I mean.. wow.. My wife has a bachelors and she only had about 20k in debt at the end through scholarships, working through school, etc.
 

ClinchValley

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I was born in '86. I think that classifies me as a millennial. I'll be honest, I have absolutely zero friends that are my age. I get along with the generation my parents fit into.

I have worked since i was 13 years old. Have always paid my way.

Given, it is a tough time to be trying to get a grip on finances as a young man. One truly has to think outside the box. That being said, the attitudes of millenials along with a poor work ethic and the inability to deal with criticism is a disastrous combination.

When i meet someone for the first time I can see the look in their face when they assess that I am not like the rest of my generation. Almost see a look of relief. And that is sad.

The term snowflake is perfect. So many people i grew up with were never told no. Never got their *** busted. Let me tell you i got my *** handed to me on the regular. And i turned out fine. I help my family every chance i can. I take pride in being able to help them. And honestly it hurts my pride when they help me. I just try my best to reciprocate.

I really fear the days when we are dependent upon them. Really do.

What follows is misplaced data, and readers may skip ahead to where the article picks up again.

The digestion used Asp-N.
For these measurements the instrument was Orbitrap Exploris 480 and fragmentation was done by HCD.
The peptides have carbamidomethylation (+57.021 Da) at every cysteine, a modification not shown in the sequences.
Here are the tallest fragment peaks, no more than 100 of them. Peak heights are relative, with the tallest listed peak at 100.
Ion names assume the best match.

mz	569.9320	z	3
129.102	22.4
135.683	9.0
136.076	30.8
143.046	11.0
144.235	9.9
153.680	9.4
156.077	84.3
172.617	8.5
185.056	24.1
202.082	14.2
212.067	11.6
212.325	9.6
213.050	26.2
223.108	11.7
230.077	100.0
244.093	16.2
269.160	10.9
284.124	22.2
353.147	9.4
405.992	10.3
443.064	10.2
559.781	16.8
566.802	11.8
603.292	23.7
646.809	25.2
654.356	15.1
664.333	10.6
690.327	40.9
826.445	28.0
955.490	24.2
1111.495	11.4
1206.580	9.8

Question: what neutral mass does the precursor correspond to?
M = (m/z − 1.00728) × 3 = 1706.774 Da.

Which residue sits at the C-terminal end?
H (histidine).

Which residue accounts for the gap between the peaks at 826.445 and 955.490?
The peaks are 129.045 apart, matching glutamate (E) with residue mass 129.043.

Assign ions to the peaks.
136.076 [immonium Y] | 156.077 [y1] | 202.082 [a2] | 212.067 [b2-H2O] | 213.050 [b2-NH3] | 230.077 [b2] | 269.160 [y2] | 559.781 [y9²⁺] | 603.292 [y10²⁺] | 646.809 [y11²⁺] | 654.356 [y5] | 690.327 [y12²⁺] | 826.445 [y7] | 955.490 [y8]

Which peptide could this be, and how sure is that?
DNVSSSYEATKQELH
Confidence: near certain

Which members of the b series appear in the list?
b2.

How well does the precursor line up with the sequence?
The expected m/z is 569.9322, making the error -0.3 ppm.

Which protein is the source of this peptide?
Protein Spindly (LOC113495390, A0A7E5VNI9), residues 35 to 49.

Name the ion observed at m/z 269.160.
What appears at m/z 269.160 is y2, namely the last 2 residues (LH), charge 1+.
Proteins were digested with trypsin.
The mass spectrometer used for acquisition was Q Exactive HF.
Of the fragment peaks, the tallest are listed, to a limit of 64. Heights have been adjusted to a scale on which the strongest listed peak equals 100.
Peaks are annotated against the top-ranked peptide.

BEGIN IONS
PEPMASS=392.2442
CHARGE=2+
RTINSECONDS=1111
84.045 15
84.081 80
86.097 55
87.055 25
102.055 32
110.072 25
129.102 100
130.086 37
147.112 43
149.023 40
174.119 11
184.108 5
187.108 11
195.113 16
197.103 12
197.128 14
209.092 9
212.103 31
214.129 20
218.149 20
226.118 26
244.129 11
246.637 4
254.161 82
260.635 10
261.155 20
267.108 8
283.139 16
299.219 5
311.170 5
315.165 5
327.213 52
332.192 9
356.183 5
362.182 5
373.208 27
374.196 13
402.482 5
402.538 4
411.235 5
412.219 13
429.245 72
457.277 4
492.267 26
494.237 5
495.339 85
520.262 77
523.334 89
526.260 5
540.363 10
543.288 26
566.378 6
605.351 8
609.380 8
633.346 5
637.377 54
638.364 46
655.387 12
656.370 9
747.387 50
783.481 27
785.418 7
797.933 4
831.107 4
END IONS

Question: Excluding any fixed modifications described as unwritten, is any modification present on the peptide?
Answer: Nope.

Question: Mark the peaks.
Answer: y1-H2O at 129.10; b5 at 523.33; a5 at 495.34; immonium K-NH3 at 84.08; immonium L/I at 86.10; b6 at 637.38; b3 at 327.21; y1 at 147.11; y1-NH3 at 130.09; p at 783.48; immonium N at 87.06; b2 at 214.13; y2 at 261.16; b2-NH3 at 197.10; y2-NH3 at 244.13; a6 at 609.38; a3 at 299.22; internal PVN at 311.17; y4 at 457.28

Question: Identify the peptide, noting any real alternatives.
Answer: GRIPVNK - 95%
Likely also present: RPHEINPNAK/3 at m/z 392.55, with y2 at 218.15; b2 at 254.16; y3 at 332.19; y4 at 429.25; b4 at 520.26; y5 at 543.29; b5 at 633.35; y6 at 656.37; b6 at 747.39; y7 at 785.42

HDRider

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CV do you think the biggest reasons you come through it well are the facts you HAD to work, and you learned HOW to work?
 

True Grit Farms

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ddd75":34muahjm said:
whats really troubling is the student loan debt.. it used to be about 50k.. is the number i always heard from people... now I'm hearing 150k - 400k.. WHAT!?!??!

ex. wifes cousin is in school.. has about 150k in loans.. hasn't went to school for 2 years.. working at some temp job.. now shes gonna go back to school.. (out of state) ... to become something.. I guess.. so she'll be in that 300-400k territory.. be about 30-32 when shes done with her schooling.. unless she decides to go back again..

I mean.. wow.. My wife has a bachelors and she only had about 20k in debt at the end through scholarships, working through school, etc.